All other things being equal, if there is one single predictor that puts any town, village or region on the road to success, it is a collaborative approach to economic development. By working together, private, public and community sector players can move mountains, even remote ones.
It's why this week saw the announcement of more than €40m in State funding for 26 collaborative projects, each of which is designed to drive job creation in regions right across the country.
It is the third tranche of funding under the Government's Regional Enterprise Development Fund (REDF), established in 2017 to help regions build on their own unique strengths to create sustainable jobs.
This week's announcement brings the total amount awarded to date under the REDF to almost €100m. As with the two previous rounds, it comes as a result of an open, national, competitive call for collaborative projects aimed at creating sustainable jobs in regional cities and towns, as well as rural areas.
Each of the successful projects is judged to have the potential to make a real and lasting impact on enterprise development, both at a regional and national level.
The REDF's objective is simple. It's about supporting enterprise and development in every region, driving projects that stimulate job creation in every county in Ireland.
It's about developing industry clusters, supporting cross-industry collaboration and strengthening entrepreneurial ecosystems.
Because REDF funding is divided into small, medium and large amounts, it captures the potential for both major capital expenditure projects and smaller entrepreneurial opportunities.
The projects it supports also cover a variety of activities. For example, funding of €1.2m was awarded to Galway's PorterShed, one of the country's best-known and most successful innovation and enterprise hubs, to support its relocation to a larger premise.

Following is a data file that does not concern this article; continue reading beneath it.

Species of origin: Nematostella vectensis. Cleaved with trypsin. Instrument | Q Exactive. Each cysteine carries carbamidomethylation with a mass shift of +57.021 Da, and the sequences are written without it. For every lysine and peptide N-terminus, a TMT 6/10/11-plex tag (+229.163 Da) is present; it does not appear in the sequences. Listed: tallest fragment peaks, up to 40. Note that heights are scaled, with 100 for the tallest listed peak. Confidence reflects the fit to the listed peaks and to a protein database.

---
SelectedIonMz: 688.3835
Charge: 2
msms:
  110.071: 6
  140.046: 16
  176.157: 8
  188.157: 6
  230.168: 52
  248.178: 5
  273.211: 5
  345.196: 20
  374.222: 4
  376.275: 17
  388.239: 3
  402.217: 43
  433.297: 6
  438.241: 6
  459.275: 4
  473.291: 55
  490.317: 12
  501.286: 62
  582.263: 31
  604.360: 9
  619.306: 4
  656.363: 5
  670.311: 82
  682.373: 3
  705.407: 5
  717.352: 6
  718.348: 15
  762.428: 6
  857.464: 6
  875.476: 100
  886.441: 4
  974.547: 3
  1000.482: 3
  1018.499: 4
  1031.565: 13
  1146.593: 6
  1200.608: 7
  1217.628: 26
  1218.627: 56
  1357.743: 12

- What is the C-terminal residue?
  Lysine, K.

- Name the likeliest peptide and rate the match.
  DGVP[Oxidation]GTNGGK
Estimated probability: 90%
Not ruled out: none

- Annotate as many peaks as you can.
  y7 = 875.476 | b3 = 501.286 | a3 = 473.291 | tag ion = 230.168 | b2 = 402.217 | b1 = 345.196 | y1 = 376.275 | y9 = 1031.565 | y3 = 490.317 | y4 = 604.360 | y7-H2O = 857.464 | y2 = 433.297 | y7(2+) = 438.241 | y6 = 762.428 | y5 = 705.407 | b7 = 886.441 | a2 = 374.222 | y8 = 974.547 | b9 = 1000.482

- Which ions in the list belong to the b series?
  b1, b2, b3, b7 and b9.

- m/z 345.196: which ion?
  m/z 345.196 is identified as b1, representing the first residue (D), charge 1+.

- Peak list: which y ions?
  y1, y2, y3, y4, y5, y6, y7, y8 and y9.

Businesses located in the PorterShed already support more than 700 jobs and its overall project expansion will facilitate the creation of 800 more.
Future Mobility Campus Ireland, a test bed for connected autonomous vehicles of all kinds, from cars to forklift trucks, in Shannon, Co Clare, was awarded €4.7m in REDF funding. This will develop a 4km road network fitted with high-tech digital sensors, and related engineering and data management space with key technical staff.
The initiative is of value to car brands, technology companies and academics alike. Meanwhile, Grow Remote is a community-based, not-for-profit organisation which aims to activate remote working opportunities across the country. Based in Galway, it started out in 2018 with a few people in a WhatsApp group, keen to develop the country's potential for remote working.
Remote working encourages talented people to stay in rural locations, helps businesses to find untapped talent pools, and eases issues such as commuting times, traffic congestion and accommodation shortages in urban areas. There are now more than 70 Grow Remote chapters across the country, largely run by volunteers. The organisation will receive €450,000 in REDF funding to help develop its activities.
An innovative collaborative approach is also at the heart of Emerald Aerospace Group, a group of 14 aviation and aerospace suppliers nationally but primarily in the mid-west and west, which employ 650 people between them.
By establishing a very effective cluster for business development and marketing, the group, which already accounts for total exports worth €27m annually, aims to grow that figure to €50m by 2022. It will receive €350,000 in REDF funding to help.
The power of the REDF is that it can support such a diverse range of projects, building on strengths that already exist in the regions, and helping to take them to the next level in terms of sustainable job creation.
We know that not all regions have prospered equally since the recovery, and the reasons for this are typically varied and nuanced.
But when it comes to success, one thing holds true. Time and again, we see that regions which perform well are those where real collaboration exists, whether between private enterprises and public organisations, community groups, chambers of commerce or academia.
When collaboration takes hold, real and meaningful projects emerge. In other words, when it comes to regional development, you've got to collaborate to accumulate.